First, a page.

Colin Kaepernick Got It Wrong Although He's Right

SANTA CLARA, CA - NOVEMBER 08:  Colin Kaepernick #7 of the San Francisco 49ers watches Blaine Gabbert #2 play quarterback dur
SANTA CLARA, CA - NOVEMBER 08: Colin Kaepernick #7 of the San Francisco 49ers watches Blaine Gabbert #2 play quarterback during their game against the Atlanta Falcons at Levi's Stadium on November 8, 2015 in Santa Clara, California. (Photo by Ezra Shaw/Getty Images)

It is not something I would have done or would ever do. I will stand for the national anthem each and every time without question or hesitation. America and I have a complicated relationship; where I can love her without liking everything she does. Protest runs through her veins and is an inescapable truth regarding her greatness. You can feel the Constitution working when Americans are most uncomfortable.

Colin Kaepernick is making much of America uncomfortable, and that is good.

But let's not suggest that all protests are created equal. The methodology is just as important as the message. Sitting down during the national anthem may inspire conversation and "bring awareness" (which is overvalued these days), yet ultimately changes nothing. No substantive change or progress will come from this symbolic gesture.

We'll battle with memes and misguided insults on social media, burn our own jerseys and simply become further entrenched in our opinions. Nothing will change in the judicial system or in the training methods of police officers in various cities around the nation. There is no bill to pass or policy recommendation to ratify. This is highly publicized and discussed symbolism and nothing else. Rosa Parks refusing to sit at the back of the bus meant nothing without the subsequent Montgomery Bus Boycott and slow journey to the passage of the Civil Rights Act.

Do not mistake symbolism for a meaningful catalyst for change. Yes, we're now all "talking" about patriotism, observances of the national anthem -- and that is where it will end.

At the same time, the response to Kaepernick will in many ways affirm how he's right on the issue.

The recent DOJ reports on systemic and racially-influenced mistreatment of African-Americans in both Baltimore and Ferguson are real and reprehensible. Unfortunately, we as a nation will put more energy in trying to rebuke Kaepernick than redress the injustices in those reports, which was Kaepernick's most salient point. America will demonstrate that she is more concerned with one man sitting down for the national anthem than standing up to the issues he's raised. We are more obsessed with being right on Facebook than righteous in our treatment of all Americans.

Colin Kaepernick in his attempt to "bring awareness" to the issues of police brutality and a flawed justice system also brings awareness to some other unflattering truths about America. The following are some observations, some things I've made in the past seven days and it took an NFL QB to help put a lot of it in perspective. In that, Kaepernick does deserve credit, regardless of how some may dislike his chosen venue to voice his disapproval of America.

I have come to notice that when people agree with a "controversial" stance, they will scream "free speech" even though it doesn't apply and remind you that it is patriotic to fight for (X) to better America.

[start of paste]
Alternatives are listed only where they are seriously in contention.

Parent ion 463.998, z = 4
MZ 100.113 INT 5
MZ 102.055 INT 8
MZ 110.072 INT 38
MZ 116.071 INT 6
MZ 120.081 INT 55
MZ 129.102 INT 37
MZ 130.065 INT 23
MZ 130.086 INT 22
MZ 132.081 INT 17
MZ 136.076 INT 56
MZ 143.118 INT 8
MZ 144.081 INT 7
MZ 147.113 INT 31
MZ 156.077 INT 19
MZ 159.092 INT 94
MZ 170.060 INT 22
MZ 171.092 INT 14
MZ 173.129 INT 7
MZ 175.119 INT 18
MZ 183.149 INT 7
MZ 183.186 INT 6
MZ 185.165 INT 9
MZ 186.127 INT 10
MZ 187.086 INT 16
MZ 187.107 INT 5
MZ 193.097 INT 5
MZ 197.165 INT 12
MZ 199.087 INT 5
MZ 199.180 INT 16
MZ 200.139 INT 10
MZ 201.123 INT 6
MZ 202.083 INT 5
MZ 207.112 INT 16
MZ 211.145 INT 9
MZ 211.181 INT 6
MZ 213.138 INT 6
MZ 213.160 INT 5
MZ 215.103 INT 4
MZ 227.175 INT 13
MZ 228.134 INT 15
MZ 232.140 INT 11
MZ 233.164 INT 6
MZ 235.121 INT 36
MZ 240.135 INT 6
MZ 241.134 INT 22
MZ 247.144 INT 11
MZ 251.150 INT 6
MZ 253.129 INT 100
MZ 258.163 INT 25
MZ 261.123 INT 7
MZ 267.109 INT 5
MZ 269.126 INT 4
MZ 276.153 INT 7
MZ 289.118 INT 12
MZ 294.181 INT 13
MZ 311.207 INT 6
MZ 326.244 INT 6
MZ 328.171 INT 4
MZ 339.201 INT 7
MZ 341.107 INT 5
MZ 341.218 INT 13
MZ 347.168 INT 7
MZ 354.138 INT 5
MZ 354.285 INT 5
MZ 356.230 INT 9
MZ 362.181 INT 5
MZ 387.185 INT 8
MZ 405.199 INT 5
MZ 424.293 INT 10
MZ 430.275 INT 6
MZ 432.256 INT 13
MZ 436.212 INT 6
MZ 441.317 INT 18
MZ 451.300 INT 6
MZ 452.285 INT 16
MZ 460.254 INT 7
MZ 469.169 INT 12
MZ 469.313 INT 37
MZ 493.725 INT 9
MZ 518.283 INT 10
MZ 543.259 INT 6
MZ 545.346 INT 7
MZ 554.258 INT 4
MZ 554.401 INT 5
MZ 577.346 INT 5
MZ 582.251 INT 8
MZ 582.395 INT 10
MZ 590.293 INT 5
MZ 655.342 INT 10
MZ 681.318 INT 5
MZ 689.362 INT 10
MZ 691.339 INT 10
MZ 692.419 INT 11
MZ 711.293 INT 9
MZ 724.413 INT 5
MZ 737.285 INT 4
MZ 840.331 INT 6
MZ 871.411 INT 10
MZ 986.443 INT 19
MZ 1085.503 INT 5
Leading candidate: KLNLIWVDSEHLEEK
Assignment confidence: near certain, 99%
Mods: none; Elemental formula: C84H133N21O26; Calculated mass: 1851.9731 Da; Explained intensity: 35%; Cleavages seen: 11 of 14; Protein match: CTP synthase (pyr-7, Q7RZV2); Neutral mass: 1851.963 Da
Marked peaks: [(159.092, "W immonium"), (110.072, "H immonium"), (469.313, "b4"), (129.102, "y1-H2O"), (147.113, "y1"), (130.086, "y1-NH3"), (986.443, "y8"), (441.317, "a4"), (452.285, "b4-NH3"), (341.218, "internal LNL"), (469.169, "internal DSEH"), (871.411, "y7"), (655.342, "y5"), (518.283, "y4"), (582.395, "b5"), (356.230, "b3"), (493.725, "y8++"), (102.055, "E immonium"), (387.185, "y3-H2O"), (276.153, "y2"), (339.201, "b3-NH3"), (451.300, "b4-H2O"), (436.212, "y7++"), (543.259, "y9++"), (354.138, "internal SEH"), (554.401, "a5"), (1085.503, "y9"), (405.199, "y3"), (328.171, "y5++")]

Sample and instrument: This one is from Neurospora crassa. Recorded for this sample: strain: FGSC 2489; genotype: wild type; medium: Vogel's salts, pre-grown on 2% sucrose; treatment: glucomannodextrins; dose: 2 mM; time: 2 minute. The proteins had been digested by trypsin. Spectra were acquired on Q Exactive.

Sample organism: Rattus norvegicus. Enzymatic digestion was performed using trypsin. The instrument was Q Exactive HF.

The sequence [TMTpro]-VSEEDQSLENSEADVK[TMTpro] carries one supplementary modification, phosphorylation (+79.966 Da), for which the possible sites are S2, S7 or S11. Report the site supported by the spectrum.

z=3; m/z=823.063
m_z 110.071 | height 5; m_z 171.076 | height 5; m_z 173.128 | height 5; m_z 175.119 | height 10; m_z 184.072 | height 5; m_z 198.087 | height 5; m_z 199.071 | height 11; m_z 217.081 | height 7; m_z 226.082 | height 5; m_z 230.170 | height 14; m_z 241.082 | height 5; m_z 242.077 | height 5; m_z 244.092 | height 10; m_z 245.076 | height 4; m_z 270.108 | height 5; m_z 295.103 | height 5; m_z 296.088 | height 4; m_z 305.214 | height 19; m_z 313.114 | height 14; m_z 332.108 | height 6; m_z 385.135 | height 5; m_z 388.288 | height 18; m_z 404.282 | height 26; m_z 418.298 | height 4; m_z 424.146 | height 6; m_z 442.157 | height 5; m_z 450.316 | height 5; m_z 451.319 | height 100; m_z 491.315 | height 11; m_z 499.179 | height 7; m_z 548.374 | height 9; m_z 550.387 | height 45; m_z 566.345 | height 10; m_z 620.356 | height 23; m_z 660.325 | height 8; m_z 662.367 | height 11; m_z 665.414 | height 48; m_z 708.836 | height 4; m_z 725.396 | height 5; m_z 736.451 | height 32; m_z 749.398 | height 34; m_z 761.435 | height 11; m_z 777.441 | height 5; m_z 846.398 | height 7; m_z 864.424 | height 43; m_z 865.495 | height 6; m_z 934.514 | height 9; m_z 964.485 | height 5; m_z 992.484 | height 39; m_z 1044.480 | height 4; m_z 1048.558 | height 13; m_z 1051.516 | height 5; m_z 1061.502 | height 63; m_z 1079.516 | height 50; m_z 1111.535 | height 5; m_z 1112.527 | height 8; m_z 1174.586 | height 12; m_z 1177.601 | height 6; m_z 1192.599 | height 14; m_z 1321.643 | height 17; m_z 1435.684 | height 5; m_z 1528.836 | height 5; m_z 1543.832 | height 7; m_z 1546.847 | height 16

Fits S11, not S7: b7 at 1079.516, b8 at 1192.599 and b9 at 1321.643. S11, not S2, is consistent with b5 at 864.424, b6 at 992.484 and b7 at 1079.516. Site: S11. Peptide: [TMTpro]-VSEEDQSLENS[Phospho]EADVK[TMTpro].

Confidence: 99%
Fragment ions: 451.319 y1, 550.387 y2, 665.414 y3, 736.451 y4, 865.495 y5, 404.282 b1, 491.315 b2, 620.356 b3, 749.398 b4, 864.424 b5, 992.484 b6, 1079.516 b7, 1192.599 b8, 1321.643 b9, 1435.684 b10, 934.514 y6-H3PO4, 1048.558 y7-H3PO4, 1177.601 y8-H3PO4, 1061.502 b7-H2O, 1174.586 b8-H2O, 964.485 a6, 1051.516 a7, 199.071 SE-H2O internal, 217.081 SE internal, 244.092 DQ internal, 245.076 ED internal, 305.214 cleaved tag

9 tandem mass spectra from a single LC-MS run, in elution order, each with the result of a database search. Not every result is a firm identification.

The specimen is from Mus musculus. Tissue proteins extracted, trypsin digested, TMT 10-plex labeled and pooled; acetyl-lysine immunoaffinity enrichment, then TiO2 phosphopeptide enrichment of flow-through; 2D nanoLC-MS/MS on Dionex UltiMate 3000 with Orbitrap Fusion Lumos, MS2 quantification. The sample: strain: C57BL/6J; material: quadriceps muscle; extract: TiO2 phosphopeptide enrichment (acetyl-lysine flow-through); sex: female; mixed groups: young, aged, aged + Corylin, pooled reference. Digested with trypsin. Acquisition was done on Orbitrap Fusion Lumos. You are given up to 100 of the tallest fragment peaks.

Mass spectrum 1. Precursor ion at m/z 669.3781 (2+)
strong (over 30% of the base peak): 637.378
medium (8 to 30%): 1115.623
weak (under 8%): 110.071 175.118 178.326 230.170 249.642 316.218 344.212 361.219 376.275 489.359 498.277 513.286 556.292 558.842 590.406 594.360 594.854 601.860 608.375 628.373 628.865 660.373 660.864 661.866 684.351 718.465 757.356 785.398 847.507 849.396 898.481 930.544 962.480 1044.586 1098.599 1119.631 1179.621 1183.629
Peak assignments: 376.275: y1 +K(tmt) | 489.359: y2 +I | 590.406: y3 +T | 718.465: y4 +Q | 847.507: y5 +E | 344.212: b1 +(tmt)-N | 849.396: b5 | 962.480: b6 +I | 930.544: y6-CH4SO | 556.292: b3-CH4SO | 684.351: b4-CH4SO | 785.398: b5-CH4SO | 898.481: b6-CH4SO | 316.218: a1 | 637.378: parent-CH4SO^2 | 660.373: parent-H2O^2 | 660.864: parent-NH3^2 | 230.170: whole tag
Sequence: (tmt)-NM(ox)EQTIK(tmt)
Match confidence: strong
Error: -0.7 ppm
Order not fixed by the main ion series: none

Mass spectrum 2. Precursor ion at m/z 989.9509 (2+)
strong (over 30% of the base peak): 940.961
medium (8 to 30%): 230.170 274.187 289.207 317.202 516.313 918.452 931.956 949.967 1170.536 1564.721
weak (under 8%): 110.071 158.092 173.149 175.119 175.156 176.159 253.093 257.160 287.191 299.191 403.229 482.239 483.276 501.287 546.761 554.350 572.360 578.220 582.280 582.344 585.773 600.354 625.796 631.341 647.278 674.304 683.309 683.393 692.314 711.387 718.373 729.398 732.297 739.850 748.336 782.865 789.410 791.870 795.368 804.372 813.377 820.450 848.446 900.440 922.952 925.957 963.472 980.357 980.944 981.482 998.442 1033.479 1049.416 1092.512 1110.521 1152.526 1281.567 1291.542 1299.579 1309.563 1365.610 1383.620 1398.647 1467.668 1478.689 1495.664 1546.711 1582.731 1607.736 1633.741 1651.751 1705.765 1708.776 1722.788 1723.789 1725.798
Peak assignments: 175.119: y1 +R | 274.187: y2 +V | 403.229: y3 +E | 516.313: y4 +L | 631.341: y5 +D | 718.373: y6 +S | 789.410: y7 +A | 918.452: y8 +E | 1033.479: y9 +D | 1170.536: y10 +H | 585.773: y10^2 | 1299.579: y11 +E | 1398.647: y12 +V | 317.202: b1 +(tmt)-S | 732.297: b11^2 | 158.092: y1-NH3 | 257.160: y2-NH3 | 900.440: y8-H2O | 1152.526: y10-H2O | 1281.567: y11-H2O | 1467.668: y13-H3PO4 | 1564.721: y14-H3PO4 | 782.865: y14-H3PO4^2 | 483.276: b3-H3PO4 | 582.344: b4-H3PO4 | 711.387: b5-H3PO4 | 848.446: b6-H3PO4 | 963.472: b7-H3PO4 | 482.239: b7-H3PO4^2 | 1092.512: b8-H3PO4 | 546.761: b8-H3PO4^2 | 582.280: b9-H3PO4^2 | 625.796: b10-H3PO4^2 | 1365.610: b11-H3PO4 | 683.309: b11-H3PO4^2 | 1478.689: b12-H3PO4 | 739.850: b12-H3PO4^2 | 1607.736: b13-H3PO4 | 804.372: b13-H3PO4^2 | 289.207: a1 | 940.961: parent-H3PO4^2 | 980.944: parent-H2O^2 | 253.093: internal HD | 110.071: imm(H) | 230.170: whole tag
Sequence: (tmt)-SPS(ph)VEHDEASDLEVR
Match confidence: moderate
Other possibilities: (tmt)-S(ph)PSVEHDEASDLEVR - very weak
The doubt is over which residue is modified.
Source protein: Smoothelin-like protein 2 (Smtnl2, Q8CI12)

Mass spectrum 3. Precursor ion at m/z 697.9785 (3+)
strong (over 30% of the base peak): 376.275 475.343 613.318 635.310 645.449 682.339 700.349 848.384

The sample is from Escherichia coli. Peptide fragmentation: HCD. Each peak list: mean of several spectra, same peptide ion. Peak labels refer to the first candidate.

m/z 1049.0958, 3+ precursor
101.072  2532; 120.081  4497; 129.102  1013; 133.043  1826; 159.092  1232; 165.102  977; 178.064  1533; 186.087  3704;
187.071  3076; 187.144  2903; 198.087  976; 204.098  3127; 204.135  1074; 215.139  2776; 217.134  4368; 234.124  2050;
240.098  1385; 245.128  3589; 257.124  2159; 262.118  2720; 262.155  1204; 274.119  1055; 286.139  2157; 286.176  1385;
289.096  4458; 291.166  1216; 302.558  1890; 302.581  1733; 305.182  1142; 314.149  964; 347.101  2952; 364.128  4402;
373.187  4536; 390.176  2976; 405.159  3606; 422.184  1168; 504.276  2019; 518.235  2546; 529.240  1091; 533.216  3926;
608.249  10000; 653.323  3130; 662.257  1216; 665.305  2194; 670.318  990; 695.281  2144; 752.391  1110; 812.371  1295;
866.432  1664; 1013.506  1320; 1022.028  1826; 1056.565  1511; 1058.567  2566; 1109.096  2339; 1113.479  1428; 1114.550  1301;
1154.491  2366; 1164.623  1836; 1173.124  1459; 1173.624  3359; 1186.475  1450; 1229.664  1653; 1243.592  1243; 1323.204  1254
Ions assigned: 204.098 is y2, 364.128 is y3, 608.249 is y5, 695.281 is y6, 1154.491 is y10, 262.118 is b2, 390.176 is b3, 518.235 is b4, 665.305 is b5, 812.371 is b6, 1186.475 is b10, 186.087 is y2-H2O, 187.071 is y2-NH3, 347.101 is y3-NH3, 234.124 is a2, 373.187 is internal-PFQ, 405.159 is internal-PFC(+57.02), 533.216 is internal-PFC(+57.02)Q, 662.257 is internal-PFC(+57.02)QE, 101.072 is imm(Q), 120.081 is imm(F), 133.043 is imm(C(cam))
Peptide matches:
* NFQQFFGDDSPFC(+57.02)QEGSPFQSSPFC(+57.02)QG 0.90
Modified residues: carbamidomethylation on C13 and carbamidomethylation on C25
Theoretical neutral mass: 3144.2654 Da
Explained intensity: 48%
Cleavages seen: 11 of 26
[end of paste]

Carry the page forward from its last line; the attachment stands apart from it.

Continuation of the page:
I have come to notice that when people disagree with a "controversial" stance, those same people don't scream "free speech" (even though it still doesn't apply), but will instead scream for that "controversial" person to shut up and go away.

I have come to notice for some that it is ok to shamefully disrespect the president of the United States and still call yourself a patriot. And those same people will tell you how "despicable" and "unpatriotic" one football player is, for not respecting the national anthem.

I have come to notice that some athletes are expected to answer for not having their hand over their heart during the national anthem, and others not, after laughing through it at the same event and ceremony.

I have come to notice that people forget that the "Star-Spangled Banner" is a salute to the flag, and have no problem turning that same banner into bikinis, muscle shirts and bandanas.

Because of Colin Kaepernick, I also came to notice how people can accept a billionaire telling us that America is going to hell, while simultaneously refusing to accept a millionaire explain how some in America are already there. I've realized with amazement, that same billionaire can be on the precipice of becoming president after verbally disrespecting POWs generally and Sen. John McCain specifically; yet the millionaire is shunned for "not respecting the military" by saying nothing.

I've come to notice that American patriotism has different standards for different people and highlighting this fact is "un-American" depending on the orator.

I will always stand for the national anthem and pay tribute to the flag. I will always love America, with full knowledge of how she does a lot of things I simply don't like and must not be excused.

If you are more bothered by Colin Kaepernick sitting for the national anthem than what has been highlighted in the Ferguson and Baltimore DOJ reports, you have made his point for him better than he himself.

Morris W. O'Kelly (Mo'Kelly) is a columnist, radio and television commentator, heard weekends from 6-8pm on KFI AM640 in Los Angeles. Contact Mo'Kelly: @mrmokelly